In the years after that things changed at Soleiado. Francesco and Caroline broke up. First Francesco was said to have gone back to Montreal to chef at a restaurant to supplement their income due to a drop in business in Ixtapa due to the recession. Then Caroline reported sending their teenage daughter to school in Montreal to be with relatives. Then it was rumored Francesco took off for Paris. Then the daughter’s health was reported to be precarious. The next year Caroline herself had lost a lot of weight and didn’t look well. Then she was gone. A new guy, another Frenchman and an American henchman managed the place. Little else changed. The Frenchman bought the place, they say, and now he shmoozes the guests. The cuisine remains boutique though the menu has changed somewhat. They still make Bolognese according to Caroline’s aunt Marie, and still serve pecan pie. They’ve brought on a singer of songs in French and installed a ten foot high Eiffel Tower that lights up with dazzle at night out front towards the boulevard.
I grieve in a way for Caroline and Francesco. None of the old staff seems to know what happened to them. Or they aren’t saying. Theirs was a sunny dream realized and then it dissolved in a cloudy drizzle. I wondered what it might have been like to be two relatively sophisticated parents of a teenage girl in Ixtapa Zihuatanejo, what social dilemmas they may have faced. How would we have raised our kids if we lived there?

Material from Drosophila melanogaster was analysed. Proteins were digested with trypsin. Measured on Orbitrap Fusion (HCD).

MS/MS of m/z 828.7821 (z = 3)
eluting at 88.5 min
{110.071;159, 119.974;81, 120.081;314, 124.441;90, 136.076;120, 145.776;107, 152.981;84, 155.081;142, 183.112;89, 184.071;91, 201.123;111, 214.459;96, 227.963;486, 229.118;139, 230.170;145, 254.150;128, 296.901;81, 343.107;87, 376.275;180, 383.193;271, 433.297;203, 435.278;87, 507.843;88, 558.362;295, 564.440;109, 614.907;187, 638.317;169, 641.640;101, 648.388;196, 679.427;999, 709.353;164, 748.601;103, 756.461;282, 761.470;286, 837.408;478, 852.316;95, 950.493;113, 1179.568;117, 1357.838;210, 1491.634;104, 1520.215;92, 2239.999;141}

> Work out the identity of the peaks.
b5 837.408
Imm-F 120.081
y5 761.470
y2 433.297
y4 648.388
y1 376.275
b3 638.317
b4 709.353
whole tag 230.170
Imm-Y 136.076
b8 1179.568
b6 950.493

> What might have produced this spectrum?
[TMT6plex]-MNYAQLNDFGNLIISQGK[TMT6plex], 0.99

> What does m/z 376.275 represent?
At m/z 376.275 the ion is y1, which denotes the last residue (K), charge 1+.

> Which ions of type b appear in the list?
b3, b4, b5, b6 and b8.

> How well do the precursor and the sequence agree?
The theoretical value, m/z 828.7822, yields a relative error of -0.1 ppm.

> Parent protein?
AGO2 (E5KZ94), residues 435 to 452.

We don’t know. It’s a different paradigm from what we’re used to I’m sure. Did the daughter have friends she was torn away from? Have they all found happiness again? Maybe I’ve interpreted their story wrong, put the wrong spin on it. It’s hard to believe credible people who find romance in paradise might lose it and naive to think it might all be part of somebody’s master plan to get in and get out.
Is this Casablanca 1942 deja vu? Hardly. Not Bladerunner either. We come down here for vacation not to play social worker, not to be missionaries, not to ascribe to investigative journalism, and not to spy. Not to judge.